One other is clerk to the chief coiner, whose duty it is to keep an account how much, and what, metal is received by the chief coiner, from the treasurer, and of the sum returned in coin. He weighs out, daily, the several metals to the proper workmen, and receives it back at night, by weight of which, he keeps the proper entries. He makes out the pay rolls, for the Director’s inspection, on which warrants on the treasurer are issued. He is present at the payment of the workmen, and takes their receipts. He also keeps the accounts of the contingent expenses attending the institution.

The remaining clerk belongs to the treasurer and keeps all accounts relative to his receipts, issues, and expenditures, whether of bullion, coin, or payments. He also weighs the bullion, in the first instance, registers the quantity of alloy, and counts the coin issued from the mint. Each clerk receives a salary of five hundred dollars per annum, except the treasurer’s, who receives from the Director, out of his own salary, an addition of two hundred dollars per annum.

2d. The present state and progress of the works.

The houses are built on three lots of ground, in Seventh street, between Market and Arch streets, the fee simple of which is vested in the United States, and one in the Northern Liberties, taken by the Director, on a lease for five years, at the trifling rent of five shillings per annum.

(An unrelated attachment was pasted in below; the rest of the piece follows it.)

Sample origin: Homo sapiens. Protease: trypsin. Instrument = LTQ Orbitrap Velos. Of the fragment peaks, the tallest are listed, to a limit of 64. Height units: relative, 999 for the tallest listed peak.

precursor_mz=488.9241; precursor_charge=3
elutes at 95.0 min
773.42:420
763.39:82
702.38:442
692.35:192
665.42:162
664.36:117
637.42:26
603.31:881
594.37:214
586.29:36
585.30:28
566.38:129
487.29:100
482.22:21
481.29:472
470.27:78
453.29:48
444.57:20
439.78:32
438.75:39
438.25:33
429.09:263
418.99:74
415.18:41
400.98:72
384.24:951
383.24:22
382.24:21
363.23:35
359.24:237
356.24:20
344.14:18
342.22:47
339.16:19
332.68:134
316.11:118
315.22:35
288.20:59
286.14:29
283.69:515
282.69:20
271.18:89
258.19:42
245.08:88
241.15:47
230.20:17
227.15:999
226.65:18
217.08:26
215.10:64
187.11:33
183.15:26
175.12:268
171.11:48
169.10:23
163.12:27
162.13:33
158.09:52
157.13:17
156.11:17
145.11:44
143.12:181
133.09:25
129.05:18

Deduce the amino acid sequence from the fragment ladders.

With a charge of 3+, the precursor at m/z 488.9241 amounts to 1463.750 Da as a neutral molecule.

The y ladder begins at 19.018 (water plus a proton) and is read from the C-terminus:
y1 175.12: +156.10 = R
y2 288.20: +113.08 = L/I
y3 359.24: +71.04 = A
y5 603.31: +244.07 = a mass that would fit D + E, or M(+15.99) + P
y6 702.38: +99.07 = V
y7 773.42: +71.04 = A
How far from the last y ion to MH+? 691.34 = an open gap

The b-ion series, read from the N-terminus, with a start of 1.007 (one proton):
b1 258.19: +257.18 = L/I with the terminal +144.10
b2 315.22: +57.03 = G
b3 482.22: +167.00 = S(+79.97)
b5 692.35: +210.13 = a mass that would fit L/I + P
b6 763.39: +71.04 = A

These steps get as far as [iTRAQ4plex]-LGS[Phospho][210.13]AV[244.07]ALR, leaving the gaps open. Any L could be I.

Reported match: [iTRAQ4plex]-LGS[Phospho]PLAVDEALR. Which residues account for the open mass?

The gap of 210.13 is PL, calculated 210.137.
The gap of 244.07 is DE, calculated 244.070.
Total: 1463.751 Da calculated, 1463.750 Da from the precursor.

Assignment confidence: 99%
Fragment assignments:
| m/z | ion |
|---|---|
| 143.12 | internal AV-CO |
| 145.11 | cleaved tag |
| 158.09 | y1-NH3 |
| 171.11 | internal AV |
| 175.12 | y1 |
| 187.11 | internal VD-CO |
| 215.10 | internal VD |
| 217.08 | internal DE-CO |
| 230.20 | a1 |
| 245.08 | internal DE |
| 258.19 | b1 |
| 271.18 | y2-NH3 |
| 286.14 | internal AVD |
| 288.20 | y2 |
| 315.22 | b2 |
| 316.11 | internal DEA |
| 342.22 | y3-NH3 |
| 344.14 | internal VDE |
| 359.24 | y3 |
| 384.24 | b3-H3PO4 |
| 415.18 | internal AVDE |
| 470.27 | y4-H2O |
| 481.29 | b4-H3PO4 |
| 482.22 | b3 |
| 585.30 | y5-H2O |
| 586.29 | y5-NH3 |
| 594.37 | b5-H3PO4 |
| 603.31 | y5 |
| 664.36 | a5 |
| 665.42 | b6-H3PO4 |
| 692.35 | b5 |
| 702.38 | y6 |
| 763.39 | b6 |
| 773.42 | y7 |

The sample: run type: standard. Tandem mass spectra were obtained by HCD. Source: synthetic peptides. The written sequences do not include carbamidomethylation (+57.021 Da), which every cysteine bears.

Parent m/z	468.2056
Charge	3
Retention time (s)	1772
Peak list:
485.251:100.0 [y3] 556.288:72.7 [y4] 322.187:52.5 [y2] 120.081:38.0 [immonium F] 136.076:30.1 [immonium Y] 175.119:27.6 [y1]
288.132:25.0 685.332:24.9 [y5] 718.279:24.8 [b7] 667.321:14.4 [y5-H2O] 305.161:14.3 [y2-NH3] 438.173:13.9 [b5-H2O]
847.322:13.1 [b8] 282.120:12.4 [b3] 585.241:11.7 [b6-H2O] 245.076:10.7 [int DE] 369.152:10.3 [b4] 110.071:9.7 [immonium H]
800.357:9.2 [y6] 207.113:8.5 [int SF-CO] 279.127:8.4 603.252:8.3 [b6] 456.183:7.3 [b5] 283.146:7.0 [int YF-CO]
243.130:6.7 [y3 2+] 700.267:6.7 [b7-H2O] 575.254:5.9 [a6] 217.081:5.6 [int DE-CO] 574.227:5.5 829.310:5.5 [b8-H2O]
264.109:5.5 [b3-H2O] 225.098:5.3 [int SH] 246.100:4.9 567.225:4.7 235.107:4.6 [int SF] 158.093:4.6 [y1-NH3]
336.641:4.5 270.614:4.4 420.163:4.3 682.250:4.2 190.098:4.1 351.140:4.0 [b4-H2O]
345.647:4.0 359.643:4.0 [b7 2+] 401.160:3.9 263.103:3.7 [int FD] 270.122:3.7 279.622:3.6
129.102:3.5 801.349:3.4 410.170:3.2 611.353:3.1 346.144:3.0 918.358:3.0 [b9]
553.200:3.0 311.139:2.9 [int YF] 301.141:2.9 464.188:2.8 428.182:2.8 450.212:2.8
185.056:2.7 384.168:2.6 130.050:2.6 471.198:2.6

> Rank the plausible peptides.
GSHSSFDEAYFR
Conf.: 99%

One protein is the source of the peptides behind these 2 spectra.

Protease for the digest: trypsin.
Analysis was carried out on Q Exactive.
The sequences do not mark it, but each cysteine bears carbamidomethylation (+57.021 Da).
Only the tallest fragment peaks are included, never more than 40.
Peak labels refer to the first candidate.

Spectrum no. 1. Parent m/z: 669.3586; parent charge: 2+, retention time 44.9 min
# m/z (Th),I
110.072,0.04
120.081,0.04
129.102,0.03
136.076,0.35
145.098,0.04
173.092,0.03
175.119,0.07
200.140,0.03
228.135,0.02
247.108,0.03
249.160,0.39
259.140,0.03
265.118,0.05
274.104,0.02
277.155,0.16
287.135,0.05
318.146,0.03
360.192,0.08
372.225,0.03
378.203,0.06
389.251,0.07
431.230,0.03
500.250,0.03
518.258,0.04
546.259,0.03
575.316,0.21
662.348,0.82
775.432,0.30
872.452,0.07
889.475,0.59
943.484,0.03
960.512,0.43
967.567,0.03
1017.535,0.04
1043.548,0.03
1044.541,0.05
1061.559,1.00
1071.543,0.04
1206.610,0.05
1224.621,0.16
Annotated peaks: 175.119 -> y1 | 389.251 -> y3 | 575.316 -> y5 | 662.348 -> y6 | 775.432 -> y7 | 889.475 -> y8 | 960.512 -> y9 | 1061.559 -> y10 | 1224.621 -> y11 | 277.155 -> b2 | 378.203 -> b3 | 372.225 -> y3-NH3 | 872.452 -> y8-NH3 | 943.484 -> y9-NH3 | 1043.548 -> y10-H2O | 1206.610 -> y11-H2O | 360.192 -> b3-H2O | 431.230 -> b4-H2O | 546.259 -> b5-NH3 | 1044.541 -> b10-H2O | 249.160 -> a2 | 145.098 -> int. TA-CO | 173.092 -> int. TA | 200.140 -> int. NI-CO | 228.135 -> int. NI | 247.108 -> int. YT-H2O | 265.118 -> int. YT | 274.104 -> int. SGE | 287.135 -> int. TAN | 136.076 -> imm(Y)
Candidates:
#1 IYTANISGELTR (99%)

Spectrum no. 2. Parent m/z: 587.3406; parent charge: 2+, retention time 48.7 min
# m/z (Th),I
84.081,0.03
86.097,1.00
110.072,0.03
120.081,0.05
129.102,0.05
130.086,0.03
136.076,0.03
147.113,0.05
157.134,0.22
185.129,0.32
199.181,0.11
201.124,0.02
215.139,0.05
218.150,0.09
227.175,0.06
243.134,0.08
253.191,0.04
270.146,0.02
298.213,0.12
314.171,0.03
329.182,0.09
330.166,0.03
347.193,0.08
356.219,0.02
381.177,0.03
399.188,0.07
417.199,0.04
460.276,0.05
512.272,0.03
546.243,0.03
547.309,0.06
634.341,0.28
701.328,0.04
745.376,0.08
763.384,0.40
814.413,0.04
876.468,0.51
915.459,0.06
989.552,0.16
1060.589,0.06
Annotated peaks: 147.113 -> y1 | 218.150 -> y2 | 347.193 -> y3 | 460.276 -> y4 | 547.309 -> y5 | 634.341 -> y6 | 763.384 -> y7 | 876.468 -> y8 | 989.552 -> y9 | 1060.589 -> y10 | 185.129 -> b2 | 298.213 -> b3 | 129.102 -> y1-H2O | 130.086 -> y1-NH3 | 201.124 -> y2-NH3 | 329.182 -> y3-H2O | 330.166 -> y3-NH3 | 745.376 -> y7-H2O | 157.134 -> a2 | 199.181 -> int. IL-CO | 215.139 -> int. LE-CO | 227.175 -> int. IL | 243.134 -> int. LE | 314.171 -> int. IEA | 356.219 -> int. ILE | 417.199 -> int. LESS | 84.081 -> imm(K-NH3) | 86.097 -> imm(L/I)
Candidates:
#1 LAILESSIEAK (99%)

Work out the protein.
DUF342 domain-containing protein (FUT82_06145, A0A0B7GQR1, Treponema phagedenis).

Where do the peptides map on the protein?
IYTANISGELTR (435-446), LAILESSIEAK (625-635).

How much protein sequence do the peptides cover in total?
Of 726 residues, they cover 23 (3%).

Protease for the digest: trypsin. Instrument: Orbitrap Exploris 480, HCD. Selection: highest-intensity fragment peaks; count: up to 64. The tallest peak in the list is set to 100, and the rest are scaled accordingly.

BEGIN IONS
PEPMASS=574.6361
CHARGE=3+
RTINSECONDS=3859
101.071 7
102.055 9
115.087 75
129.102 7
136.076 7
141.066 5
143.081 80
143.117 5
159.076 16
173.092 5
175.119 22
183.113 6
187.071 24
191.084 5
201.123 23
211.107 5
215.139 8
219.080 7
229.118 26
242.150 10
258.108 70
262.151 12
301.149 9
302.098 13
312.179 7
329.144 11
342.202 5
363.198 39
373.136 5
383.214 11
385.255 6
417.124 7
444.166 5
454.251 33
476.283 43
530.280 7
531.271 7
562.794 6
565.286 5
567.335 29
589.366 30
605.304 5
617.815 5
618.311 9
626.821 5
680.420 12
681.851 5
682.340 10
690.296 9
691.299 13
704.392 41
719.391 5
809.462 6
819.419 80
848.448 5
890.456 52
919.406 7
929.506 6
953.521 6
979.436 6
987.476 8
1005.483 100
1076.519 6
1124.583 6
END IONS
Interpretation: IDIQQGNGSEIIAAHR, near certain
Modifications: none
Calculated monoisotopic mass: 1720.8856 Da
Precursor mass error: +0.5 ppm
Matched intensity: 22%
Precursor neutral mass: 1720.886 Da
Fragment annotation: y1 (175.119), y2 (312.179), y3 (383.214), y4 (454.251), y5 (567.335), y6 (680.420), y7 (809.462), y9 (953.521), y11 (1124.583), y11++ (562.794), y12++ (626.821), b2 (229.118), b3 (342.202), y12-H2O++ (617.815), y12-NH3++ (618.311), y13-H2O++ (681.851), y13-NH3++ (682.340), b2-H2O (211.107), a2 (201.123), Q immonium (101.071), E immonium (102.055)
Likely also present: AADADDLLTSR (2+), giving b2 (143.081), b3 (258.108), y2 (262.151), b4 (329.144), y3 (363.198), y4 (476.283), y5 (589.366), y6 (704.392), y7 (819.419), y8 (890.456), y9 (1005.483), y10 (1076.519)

The works consist of two rolling machines, one for hot and the other for cold metal, worked by four horses, and require five hands constantly to attend them, while in operation. There is a third, nearly completed, to be appropriated to the smaller coinage. A drawing machine for the purpose of equalizing the strips for cutting the planchettes, and are worked by the same hands as are last mentioned. Three cutting presses for the planchettes of larger and smaller coins, which are worked by one man each. A milling machine, which is intended to be worked by the horse mill, but, at present, requires one hand. Three coining presses, with the improvement for supplying and discharging themselves by machinery. Six hands will attend three, if in one room. A fourth, for dollars and medals, in particular, will be finished in about three months. Two turning lathes for dies, and a boring machine for making holes in the large frames, screws for presses, stakes, rollers, and an infinite variety of instruments and tools, necessary to carry on the coinage.